Labor pains: Red Sox's skid hits seven

Labor pains: Red Sox's skid hits seven

Labor pains: Red Sox's skid hits seven
SEATTLE -- For three innings on Monday afternoon, it appeared the Red Sox were ready to reverse a difficult road trip. Instead, a woeful fourth inning that saw the Mariners send eight men to the plate did the Sox in as they dropped their seventh straight game in a 4-1 loss at Safeco Field.

The last time Boston lost this many consecutive games was Aug. 25 to Sept. 4, 2001, when it dropped nine straight. Additionally, it is the eighth straight road loss for the Red Sox, who haven't reached a number that high away from Fenway since Sept. 7, 2010, to April 19, 2011, when they dropped 10 in a row.

This defeat was unlike the others, though, as starter Clay Buchholz went three almost seamless innings to start the Labor Day contest. The Red Sox had given up a combined 17 runs in the first two innings of the previous six games on the road trip, but Buchholz allowed just a hit through the first three frames to protect an early 1-0 lead.

But then came the fourth.

Franklin Gutierrez led off with an infield single and Kyle Seager was barely grazed by an inside pitch to put two runners aboard. John Jaso and Justin Smoak followed with consecutive RBI singles, and the Mariners quickly took a 2-1 lead.

Buchholz finally recorded the first out of the inning when he induced a shallow fly out to center, but Jacoby Ellsbury was charged with an error when his throw home skidded away from catcher Ryan Lavarnway and allowed Jaso to score from third.

"Ryan knows what to do with that ball," manager Bobby Valentine said. "Need to come up and smother and get it on a hop, or smother it if you're going to stand there."

"I wish they would have given me that error, because Jacoby's trying to get the guy out," Lavarnway said. "He did exactly what he should have, and I played it into an in-between hop and I needed to go out and smother that ball and absolutely need to keep it in front of me."

Miguel Olivo followed with a single to set up the final act of what was a fourth inning of self-destruction. Carlos Peguero hit a grounder to shortstop Jose Iglesias for what could have been an inning-ending double play, but the youngster bobbled the ball and then delivered a late throw to first. Smoak scored from third on the play to put the Mariners up, 4-1.

"You have to string some good at-bats together and they gave us a few extra opportunities, too," Mariners manager Eric Wedge said. "I thought we took advantage of it, and that's what you've got to do. We had a lot of hustle. Jaso goes first-to-third. Olivo's hustle into second base altered that play, just because of how quick he got to second. It never hurts when you're forcing the defense like that."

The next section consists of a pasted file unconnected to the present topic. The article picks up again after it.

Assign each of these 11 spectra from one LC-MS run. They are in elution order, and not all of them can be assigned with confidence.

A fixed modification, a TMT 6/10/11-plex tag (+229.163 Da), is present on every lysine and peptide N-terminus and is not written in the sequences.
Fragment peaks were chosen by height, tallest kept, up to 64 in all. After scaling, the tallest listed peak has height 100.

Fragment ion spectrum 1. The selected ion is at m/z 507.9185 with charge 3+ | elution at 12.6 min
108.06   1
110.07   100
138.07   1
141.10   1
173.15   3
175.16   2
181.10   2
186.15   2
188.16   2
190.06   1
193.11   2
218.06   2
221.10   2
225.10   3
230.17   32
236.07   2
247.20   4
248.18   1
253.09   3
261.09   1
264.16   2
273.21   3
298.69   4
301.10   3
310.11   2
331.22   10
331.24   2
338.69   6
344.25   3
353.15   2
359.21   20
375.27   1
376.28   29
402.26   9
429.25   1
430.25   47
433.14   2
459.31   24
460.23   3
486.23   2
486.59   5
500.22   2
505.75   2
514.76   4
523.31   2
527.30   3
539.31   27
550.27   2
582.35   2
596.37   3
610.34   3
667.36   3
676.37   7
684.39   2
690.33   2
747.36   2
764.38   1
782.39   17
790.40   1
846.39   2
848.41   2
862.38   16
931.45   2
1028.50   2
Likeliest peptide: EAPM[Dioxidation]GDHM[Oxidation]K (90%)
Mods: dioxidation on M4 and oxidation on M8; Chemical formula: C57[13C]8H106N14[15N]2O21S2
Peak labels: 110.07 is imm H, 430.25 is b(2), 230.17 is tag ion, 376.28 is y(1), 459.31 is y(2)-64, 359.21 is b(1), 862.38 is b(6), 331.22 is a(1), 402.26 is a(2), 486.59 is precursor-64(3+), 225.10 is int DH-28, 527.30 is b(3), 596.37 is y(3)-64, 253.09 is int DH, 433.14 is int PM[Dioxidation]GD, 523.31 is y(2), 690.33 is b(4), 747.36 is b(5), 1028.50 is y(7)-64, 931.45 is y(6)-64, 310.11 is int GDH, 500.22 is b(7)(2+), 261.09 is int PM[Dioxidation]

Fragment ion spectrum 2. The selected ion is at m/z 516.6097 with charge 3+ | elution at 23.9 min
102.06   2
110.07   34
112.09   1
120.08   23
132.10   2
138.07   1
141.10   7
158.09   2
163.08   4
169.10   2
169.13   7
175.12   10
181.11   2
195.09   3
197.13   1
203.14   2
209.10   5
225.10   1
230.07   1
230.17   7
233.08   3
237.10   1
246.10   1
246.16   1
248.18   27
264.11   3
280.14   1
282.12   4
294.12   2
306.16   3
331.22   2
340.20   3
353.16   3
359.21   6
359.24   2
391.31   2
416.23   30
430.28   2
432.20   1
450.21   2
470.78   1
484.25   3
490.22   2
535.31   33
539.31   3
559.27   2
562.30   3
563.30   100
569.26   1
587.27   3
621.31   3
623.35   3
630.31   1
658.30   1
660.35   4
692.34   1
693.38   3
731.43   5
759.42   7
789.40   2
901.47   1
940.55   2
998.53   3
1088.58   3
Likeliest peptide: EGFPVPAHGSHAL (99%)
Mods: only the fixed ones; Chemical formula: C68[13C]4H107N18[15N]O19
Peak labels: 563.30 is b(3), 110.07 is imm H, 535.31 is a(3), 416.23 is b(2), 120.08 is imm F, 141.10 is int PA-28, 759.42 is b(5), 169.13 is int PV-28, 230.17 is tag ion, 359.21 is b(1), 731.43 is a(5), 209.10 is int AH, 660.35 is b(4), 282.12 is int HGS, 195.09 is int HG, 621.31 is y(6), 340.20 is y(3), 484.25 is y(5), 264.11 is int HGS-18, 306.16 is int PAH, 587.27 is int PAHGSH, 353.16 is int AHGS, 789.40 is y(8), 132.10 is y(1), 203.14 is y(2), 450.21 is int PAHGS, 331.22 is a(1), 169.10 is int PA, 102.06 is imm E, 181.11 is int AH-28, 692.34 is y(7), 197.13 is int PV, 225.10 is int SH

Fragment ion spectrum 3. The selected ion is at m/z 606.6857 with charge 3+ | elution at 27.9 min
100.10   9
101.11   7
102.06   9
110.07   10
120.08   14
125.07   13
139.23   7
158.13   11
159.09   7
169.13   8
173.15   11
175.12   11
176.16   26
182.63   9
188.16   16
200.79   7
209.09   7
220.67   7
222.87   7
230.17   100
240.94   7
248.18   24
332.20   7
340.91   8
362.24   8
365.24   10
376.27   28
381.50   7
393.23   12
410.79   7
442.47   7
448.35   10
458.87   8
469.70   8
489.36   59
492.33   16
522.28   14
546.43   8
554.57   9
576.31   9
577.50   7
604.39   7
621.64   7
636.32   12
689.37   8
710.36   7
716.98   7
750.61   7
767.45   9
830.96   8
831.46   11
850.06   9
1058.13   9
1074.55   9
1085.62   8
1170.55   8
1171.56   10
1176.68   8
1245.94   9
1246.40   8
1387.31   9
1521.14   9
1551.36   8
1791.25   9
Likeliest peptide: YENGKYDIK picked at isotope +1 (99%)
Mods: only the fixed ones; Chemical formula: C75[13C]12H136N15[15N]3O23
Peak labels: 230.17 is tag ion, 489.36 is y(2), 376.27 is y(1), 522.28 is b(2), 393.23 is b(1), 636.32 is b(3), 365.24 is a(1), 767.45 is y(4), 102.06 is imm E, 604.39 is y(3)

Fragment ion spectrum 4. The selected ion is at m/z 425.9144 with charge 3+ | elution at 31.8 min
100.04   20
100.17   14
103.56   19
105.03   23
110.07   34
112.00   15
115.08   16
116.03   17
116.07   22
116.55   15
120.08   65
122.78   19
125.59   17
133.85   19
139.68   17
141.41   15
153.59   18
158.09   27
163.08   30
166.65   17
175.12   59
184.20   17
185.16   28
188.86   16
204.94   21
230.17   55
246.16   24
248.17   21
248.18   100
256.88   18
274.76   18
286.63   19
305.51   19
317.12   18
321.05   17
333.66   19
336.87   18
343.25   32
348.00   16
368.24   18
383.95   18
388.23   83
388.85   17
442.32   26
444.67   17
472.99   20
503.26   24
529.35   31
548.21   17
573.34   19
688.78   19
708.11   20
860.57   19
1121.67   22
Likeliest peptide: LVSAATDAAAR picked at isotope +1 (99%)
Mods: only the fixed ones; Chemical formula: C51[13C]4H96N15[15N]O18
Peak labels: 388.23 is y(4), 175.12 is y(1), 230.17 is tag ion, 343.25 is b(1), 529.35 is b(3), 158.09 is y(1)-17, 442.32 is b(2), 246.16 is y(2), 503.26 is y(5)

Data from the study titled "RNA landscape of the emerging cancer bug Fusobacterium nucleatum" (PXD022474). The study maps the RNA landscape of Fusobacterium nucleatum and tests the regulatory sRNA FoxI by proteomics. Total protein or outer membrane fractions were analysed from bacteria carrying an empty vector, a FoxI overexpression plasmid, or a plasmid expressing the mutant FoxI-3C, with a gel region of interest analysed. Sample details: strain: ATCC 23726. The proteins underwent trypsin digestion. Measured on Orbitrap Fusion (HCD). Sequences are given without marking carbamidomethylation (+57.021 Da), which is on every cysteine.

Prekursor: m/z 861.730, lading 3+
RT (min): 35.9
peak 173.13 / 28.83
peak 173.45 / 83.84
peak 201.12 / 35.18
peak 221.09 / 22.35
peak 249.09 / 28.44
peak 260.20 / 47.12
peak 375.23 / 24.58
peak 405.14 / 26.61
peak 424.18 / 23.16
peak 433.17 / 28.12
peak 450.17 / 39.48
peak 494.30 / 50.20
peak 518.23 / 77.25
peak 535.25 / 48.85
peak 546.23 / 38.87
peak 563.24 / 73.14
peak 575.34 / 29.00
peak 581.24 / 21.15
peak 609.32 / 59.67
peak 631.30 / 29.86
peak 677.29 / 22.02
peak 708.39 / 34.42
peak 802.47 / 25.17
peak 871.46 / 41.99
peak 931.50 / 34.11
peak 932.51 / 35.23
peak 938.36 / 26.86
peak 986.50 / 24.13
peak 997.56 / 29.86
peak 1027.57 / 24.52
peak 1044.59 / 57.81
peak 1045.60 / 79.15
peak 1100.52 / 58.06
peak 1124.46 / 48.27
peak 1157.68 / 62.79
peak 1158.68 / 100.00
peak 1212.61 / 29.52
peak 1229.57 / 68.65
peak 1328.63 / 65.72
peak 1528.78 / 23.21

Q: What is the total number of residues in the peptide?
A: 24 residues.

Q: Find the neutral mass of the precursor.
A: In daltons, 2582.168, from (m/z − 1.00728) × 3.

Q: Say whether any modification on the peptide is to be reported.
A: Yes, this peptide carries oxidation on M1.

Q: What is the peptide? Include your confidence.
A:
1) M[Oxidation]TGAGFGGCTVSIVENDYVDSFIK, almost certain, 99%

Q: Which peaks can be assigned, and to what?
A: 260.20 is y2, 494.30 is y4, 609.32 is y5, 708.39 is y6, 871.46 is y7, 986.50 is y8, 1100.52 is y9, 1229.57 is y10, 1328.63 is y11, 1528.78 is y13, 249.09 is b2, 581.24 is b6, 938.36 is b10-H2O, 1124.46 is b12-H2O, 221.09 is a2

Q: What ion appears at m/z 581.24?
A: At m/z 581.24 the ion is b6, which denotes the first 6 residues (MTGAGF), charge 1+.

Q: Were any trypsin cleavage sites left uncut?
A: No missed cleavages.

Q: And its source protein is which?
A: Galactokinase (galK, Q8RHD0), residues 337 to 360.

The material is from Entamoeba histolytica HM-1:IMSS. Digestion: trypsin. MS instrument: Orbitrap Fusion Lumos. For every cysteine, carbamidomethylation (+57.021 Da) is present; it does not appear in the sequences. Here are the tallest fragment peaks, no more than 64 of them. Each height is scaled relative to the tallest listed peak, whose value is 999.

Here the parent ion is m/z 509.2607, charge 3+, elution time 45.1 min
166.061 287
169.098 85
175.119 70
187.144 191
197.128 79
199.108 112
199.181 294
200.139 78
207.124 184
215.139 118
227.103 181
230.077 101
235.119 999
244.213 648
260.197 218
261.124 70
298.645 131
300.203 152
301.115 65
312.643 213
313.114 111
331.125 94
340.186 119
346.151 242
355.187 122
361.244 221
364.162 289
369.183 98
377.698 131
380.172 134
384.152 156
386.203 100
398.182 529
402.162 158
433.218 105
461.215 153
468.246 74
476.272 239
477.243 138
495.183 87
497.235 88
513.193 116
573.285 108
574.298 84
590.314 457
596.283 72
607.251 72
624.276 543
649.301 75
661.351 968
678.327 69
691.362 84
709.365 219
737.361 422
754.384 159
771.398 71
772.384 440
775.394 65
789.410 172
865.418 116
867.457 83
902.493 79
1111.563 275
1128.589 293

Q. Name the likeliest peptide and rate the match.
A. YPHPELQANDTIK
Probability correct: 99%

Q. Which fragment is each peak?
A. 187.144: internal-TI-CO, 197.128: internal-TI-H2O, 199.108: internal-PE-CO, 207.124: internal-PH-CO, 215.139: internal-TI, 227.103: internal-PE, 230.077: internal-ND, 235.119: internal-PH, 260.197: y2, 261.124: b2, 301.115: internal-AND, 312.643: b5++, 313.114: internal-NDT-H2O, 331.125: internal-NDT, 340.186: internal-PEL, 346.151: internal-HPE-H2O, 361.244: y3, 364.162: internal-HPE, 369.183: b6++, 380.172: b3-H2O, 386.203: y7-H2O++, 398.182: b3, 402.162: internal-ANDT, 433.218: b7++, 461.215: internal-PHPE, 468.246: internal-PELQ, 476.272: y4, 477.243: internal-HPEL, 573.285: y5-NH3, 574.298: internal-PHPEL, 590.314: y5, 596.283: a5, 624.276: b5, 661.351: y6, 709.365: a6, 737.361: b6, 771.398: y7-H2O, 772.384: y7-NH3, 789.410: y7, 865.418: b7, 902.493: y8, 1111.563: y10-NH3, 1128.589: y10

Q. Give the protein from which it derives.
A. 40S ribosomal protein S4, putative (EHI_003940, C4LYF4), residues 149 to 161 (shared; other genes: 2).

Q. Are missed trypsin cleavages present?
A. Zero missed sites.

"They didn't hit the ball hard. Clay deserved better than we allowed to happen," Lavarnway said. "He deserved better than that."

The Red Sox had taken the lead right off the bat, their first since they briefly went ahead of the Angels in an Aug. 29 loss. Dustin Pedroia started the two-out rally with a ground-rule double to left-center for his 1,000th career hit -- he also extended his hitting streak to 14 games -- and scored when Cody Ross singled to right.

Despite the inability to hold the lead, Buchholz still pitched a decent ballgame. In his 100th career start, Buchholz gave up six hits -- just two outside of the fourth -- and struck out eight in seven innings, while only three of the four runs were earned.

"I felt fine. As the game went on, I felt better," Buchholz said. "Throwing the pitches in [the fourth] inning sort of made my pitch count jump up a little bit, but in the sixth and seventh inning I felt as good or better than I did at the beginning of the game."

Even with the improved pitching -- it was the first time since Thursday a starter has lasted more than 3 2/3 innings -- the defense and hitting didn't show up to support Buchholz. Now the Red Sox are left with two more games on the road trip to figure things out before returning home.

"I think the guys are very mentally and physically tired," Valentine said. "They need the night off here. Come back, will feel like two nights. We got to kick it in, we got to have better at-bats. Dustin's really doing great and everybody else [has got to] follow suit."

Josh Liebeskind is an associate reporter for This story was not subject to the approval of Major League Baseball or its clubs.